Relationships

How could you, Lance?

Special to The TribuneFebruary 19, 2013 

MCT ILLUSTRATION

Dear Lance, I have to ask you one question: How did you carry out such an elaborate scheme that required you to lie, cheat and bully for more than a decade? I want to know how you looked at yourself in the mirror every day, knowing that you were a personal fraud.

I know I could never do it. I’m honest to a fault. If a sales clerk undercharges me by a dollar, I quickly point out the error. To do otherwise would cause me unconscionable guilt. The deafening beat of Poe’s “Tell-Tale Heart” would be child’s play compared to my emotional angst.

I don’t hold myself up as anything special. Most people I know are equally scrupulous. We don’t befriend old flames on Facebook. We earnestly care for our clientele. We value our impeccable characters. We feel we’re the ho-hum norm.

I’m fascinated by people who behave otherwise. A whole ballot-full of politicians have made personal fraud their status quo. And Wall Street is equally famous for its appalling ethical lapses. It seems wherever you find beaucoup bucks and fame, common decency gets tossed in the trash.

The American Psychiatric Association describes a mental disorder that is associated with these nefarious actions. Narcissistic personality disorder describes folks who have a grandiose sense of self-importance and who are preoccupied with fantasies of unlimited success, power or brilliance . People with this disorder require excessive admiration. They have a sense of entitlement. They have no qualms exploiting others to get whatever they want. Sufferers lack empathy and are frequently perceived as arrogant.

Of course, none of us is perfect. We’re flawed humans. We struggle to connect life’s dots.

But decades of fraudulent behavior is another level. You illegally propelled yourself to the status of athletic icon, dragging others into the mire as you went. You earned millions of dollars in endorsements, while steadfastly denying any wrongdoing had been done. You vigorously sued — and often won against — anyone who claimed you used drugs. Such behavior is a sickness, not a psychic weakness. It’s a fascinating statement about who you are.

So I’d like to know how you did it. Believe me, I really would.

DO YOU THINK YOU’RE A PERSONAL FRAUD? HERE’S HOW TO BREAK THE CYCLE

• Look in the mirror. Do you like who you see? If you’re not proud of the person staring back at you, then it’s time to make some changes ASAP.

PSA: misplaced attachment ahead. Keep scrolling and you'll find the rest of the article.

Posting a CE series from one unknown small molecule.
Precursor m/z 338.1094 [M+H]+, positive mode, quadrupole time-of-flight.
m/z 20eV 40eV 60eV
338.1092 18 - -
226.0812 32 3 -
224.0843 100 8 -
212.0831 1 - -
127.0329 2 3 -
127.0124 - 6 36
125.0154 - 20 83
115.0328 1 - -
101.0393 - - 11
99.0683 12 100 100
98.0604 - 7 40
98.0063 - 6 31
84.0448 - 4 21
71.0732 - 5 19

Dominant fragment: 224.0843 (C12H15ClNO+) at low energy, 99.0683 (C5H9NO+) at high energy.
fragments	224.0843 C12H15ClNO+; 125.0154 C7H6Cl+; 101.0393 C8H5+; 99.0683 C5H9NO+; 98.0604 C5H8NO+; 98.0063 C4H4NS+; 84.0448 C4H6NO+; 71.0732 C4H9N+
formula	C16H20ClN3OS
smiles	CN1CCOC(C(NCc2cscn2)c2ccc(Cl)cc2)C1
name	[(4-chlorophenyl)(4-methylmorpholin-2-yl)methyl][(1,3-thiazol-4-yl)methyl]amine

• Be honest. There’s already enough deception in your life. Cut through the garbage, and be truthful with yourself. Pay special attention to the tendency to lie. That’s a sure sign that you’re a personal fraud.

• Ask yourself tough questions. Would you like a person who did what you’re doing? Would you be pleased if your child wanted to follow in your footsteps? If you can’t answer yes to these questions, you’re doing something horribly wrong. Now’s the time to do something about it.

• Examine your friends. Study the people you hang out with. Are they upstanding? Can you trust them? Are you pleased to be associated with their beliefs and behaviors? Your friends say a lot about who you are. If they’re liars and cheats, chances are good you are too.

• Stop rationalizing what you’re doing. It’s easy to tell yourself, “They deserve to be cheated,” or “Everyone else is doing the same thing.” Recognize how your thoughts are leading you astray. You have the power to change them.

• Get control of your life. Not happy with the way things are going? Do something about it! Get into a drug treatment program. End a destructive relationship. Decide what steps you need to take to turn your life around.

• Make amends. You may have caused others lots of pain. Perhaps you bilked customers out of their savings. Or spent time in prison after a robbery. You can’t undo what’s happened. But you can say “I’m sorry” to those you’ve harmed.

• Begin anew. It’s never too late to start over. No matter what you’ve done, you can reform yourself. Don’t worry about others’ reactions. You can’t control what they think or feel. You can, however, live with integrity and honor. That’s the best any of us can do.

Linda Lewis Griffith is a local marriage and family therapist. For information or to contact her visit http://lindalewisgriffith.com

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